To run the build, type this command in your terminal. 

cactus build

To run your server, type this command in your command prompt

cactus serve

The Cactus serve command renders your site on the URL just like Django runserver does. 

Deployment Process 

Now that the site is ready to deploy, we will push it to GitHub first. Before pushing anything to GitHub, securing your site and hiding certain files and folders from the general public is important. 

Create a .gitignore folder on the root directory of your project and add the .build directory to it. This prevents your .build folder from being accessed by other people on the internet. 

Once done, create a requirements.txt file so that Netlify is aware of all the dependencies required to run your app. You can create a requirements.txt file by typing in this command in your CMD:

pip freeze > requirements.txt
Deploy to GitHub

To deploy your new site to GitHub, 

  1. Go to GitHub and create a new repository. 
  2. Fill out the required information without ticking the .gitignore and README options. 
  3. Create your new repository. GitHub will give you a detailed plan for adding your site. 
  4. Follow the prompts provided and wait for the deployment process to complete.
  5. Once done, you are now ready to deploy your website to Netlify.

Deploying to Netlify 

From this point on, the hard work is done. Netlify allows you to quickly deploy your websites to their servers in a straightforward manner. 

To deploy to Netlify:

  1. Start by signing up for a Netlify account.
  2. On the Your Sites page, click on Import from Git. You can also Import from Git on the home page.
  3. Click on GitHub when you see Connect to a Git provider to connect Netlify with your GitHub account.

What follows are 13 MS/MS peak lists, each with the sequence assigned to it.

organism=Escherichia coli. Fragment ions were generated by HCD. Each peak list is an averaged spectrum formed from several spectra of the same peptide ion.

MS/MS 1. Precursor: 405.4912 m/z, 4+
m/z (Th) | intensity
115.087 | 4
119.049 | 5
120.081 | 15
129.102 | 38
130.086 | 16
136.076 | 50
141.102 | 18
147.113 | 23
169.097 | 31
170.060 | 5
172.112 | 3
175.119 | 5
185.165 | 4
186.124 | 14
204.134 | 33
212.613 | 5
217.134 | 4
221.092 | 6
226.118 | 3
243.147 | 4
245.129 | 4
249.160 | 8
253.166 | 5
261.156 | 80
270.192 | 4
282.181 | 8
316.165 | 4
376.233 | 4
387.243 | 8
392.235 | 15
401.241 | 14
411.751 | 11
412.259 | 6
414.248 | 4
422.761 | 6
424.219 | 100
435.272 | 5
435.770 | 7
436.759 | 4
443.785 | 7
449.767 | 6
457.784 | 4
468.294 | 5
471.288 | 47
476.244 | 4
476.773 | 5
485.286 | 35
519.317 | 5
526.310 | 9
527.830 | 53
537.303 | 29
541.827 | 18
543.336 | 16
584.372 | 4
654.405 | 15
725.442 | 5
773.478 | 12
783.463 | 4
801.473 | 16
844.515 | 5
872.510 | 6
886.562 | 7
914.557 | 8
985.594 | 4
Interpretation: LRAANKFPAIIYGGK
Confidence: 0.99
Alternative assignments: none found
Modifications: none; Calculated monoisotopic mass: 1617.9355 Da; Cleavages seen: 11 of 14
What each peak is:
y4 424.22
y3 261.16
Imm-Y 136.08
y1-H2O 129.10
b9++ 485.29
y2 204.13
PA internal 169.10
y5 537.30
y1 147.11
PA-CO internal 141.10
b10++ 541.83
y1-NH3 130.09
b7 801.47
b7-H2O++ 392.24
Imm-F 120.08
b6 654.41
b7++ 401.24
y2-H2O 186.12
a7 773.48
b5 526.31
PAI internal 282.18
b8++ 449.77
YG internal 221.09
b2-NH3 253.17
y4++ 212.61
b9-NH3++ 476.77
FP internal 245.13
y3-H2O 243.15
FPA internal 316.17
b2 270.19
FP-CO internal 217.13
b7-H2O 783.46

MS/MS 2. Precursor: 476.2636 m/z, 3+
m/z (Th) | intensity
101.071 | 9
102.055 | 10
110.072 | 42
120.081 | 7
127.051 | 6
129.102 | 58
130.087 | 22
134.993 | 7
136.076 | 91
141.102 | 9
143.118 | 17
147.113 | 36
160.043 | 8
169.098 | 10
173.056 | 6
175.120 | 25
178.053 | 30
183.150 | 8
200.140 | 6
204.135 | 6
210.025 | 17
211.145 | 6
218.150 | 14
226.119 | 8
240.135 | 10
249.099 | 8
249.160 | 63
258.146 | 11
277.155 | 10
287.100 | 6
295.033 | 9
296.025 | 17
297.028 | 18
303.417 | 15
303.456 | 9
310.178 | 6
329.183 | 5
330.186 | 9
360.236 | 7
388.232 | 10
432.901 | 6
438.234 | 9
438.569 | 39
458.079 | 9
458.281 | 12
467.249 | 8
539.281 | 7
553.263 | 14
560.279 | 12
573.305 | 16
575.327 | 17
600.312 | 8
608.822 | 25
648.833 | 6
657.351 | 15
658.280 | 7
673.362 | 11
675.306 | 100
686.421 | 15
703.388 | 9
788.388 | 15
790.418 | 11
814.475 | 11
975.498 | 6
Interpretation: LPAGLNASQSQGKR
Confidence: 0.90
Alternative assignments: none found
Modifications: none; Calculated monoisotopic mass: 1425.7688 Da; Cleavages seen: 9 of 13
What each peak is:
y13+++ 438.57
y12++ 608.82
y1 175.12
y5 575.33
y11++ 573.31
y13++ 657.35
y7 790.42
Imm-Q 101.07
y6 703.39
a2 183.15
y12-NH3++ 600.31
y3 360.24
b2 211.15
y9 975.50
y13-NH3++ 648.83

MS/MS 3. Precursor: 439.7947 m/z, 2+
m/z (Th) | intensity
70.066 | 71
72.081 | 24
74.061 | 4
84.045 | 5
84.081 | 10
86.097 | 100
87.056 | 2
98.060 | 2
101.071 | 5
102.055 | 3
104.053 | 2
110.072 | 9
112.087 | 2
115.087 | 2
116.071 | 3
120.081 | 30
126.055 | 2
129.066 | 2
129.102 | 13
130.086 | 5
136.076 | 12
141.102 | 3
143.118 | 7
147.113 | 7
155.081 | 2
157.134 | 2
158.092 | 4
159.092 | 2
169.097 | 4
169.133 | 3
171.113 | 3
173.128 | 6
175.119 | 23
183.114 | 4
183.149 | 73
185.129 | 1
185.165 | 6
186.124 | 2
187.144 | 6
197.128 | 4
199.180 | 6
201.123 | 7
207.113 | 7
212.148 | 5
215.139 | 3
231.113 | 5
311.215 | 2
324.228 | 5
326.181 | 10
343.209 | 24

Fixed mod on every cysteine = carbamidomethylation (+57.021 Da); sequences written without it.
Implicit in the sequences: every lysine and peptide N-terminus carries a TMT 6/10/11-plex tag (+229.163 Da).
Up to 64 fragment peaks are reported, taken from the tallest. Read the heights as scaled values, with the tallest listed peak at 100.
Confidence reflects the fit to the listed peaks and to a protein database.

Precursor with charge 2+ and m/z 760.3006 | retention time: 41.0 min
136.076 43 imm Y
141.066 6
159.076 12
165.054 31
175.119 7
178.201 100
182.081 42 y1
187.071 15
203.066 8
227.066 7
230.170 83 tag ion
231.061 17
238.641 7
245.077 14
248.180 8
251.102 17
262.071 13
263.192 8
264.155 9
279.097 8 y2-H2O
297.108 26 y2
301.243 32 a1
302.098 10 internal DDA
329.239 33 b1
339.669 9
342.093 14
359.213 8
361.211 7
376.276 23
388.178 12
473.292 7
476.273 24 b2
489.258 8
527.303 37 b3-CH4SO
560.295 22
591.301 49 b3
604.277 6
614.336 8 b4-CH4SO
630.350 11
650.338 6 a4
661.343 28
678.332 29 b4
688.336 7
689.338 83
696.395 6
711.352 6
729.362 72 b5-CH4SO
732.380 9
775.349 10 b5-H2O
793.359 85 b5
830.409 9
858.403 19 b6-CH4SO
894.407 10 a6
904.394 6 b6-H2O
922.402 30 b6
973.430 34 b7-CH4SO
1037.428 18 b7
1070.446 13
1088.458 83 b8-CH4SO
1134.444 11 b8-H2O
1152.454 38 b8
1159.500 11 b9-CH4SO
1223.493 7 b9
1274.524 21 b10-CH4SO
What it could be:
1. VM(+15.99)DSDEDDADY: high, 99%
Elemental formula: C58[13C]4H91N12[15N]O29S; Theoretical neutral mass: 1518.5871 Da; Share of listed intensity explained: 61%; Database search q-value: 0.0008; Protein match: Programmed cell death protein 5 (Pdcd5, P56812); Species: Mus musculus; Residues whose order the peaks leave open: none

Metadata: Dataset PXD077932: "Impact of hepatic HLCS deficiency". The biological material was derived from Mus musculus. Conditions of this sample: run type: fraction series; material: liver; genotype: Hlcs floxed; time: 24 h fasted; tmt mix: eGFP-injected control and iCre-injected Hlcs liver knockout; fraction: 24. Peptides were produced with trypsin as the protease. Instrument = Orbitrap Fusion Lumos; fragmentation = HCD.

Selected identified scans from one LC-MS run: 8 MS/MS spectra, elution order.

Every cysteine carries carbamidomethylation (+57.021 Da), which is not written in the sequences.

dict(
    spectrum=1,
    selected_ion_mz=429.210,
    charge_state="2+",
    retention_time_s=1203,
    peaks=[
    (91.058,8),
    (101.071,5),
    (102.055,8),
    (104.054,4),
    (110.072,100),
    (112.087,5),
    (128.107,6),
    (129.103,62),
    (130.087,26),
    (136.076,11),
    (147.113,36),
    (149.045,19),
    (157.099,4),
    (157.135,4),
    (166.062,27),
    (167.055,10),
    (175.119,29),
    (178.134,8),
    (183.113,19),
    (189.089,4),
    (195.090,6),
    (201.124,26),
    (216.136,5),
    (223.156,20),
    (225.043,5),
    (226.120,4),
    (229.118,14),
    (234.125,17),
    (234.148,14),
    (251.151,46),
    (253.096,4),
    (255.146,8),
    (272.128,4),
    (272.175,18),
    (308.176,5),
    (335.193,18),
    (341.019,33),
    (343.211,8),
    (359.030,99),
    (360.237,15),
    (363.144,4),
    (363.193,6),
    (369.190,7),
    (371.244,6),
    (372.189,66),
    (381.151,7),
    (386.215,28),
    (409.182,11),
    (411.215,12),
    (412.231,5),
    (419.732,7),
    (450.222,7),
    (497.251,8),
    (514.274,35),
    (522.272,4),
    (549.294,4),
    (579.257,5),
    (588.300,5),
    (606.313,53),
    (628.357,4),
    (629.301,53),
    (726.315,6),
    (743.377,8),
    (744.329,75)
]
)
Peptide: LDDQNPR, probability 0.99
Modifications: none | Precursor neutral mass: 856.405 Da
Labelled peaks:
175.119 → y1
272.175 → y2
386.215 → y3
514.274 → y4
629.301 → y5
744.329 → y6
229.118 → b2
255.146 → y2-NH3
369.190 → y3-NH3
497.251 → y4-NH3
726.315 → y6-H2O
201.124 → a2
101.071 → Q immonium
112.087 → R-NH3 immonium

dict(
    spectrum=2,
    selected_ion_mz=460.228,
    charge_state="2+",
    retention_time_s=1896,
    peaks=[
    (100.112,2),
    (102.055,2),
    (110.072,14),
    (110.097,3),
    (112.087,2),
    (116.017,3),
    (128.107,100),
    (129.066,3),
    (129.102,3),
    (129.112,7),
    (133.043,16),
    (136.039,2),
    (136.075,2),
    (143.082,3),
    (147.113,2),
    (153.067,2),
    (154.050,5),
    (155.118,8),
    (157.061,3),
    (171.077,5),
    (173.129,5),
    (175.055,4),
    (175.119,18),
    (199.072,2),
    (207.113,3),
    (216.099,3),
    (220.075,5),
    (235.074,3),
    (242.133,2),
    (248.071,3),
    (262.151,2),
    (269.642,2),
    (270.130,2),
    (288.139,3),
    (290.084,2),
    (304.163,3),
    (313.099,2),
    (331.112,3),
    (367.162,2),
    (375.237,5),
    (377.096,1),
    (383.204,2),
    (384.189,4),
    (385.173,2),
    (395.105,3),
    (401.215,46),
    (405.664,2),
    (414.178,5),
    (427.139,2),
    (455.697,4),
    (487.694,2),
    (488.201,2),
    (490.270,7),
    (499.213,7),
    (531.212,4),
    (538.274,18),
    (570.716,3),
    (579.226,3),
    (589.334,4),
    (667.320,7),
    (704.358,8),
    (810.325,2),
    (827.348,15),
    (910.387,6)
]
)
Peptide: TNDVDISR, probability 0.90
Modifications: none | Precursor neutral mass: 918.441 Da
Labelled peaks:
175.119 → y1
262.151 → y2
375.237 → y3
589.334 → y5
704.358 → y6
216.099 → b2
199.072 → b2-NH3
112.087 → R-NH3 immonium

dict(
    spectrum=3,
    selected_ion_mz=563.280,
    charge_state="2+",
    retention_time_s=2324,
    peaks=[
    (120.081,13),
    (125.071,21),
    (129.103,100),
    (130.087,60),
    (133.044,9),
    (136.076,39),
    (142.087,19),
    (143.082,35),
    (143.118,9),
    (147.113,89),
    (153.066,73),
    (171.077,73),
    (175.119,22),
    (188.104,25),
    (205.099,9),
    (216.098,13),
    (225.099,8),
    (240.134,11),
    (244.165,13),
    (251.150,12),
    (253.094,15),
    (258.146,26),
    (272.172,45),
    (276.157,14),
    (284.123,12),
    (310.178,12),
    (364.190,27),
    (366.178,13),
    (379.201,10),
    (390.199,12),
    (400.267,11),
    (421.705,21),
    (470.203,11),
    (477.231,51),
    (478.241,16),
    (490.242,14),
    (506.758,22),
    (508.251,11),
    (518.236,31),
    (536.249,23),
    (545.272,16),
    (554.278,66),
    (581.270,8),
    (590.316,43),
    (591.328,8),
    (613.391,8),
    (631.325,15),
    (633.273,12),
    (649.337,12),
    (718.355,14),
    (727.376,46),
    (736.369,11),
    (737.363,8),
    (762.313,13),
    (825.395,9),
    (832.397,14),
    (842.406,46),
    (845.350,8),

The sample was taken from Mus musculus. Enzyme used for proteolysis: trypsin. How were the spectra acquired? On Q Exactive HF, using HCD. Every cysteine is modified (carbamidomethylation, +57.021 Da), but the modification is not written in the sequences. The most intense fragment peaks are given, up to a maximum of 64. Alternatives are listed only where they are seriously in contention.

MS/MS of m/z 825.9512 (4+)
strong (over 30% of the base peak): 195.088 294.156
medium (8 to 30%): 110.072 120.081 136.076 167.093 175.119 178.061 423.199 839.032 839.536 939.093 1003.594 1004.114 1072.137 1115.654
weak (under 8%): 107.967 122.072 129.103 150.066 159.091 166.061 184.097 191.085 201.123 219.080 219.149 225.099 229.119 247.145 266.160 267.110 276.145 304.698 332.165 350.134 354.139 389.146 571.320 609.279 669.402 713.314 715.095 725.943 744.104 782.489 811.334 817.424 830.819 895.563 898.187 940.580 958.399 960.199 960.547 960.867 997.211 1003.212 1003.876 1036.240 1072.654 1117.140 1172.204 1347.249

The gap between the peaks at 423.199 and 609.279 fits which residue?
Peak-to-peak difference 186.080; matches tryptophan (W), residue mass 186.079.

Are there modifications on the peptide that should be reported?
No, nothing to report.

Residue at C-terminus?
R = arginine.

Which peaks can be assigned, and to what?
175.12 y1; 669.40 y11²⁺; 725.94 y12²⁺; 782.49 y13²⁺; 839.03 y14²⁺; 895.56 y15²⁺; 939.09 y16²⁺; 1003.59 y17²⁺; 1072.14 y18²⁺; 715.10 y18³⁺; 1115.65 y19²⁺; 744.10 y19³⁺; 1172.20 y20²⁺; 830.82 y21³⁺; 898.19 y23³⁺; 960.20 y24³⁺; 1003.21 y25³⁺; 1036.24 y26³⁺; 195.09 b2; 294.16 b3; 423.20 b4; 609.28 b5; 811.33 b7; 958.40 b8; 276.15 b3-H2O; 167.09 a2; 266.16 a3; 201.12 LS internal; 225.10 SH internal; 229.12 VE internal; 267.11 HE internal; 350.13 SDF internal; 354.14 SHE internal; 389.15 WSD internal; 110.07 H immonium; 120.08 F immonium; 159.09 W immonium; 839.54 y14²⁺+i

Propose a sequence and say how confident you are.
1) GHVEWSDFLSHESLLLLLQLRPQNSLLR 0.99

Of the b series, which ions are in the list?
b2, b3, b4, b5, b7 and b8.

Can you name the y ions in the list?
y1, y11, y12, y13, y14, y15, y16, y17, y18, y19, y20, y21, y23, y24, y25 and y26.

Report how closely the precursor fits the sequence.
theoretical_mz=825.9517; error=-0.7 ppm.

4. Confirm authorization so that Netlify can access your GitHub account.
  5. Click on Configure your Netlify settings on Github.
  6. Scroll down to Repository access and decide whether you want Netlify to access all your repositories or whether you want it to access selected repos. deploying your Django web app to Netlify
  7. Pick Only selected repositories for now and select the repository you just created for this project. 
  8. Click save. GitHub will redirect you to your Netlify page, where you will see the selected repository.
  9. Click on this new repository and scroll down to Basic build settings.
  10. Make the right configurations by providing the Branch, Directory, and Build command.deploying your Django web app to Netlify
  11. Click on Deploy site and wait for the deployment process to complete.

In case you encounter an error that prevents your site from being deployed, check your build logs for the Python version. If it is not a recent version of python:

  1. Go to site settings.
  2. Scroll down to Environment variables and click “Edit variables.”
  3. Type in PYTHON_VERSION in the key section and 3.8 in the value section. You can use this link to check what python version Netlify supports. 
  4.  Click save.
  5. Deploy your site again.

Different factors will determine how long the build process will take. If everything is okay, this shouldn’t take too long. In any case, give Netlify time to completely build your site until it is ready.

Final Touches

Once your site is deployed, you can decide to make a few personal touches.

For example, notice that Netlify gives you a random Alphanumeric name for your site. 

deploying your Django web app to Netlify

You can change this to your preferred domain name. 

  1. Go to your site settings.
  2. Click on Change site name under the site settings section.
  3. Edit your site name and click save.deploying your Django web app to Netlify

Your site will now reflect the new name, and you can visit it to see if it works. 


While Netlify won’t host your more dynamic Django app, it does a great job of hosting your static site built off of Django. All you need is a proper static site generator and the right configurations to get your site up and running. 

Don is a technical writer and web developer. When he is not writing content or code, he is building or dismantling things with his hands... or taking a nap..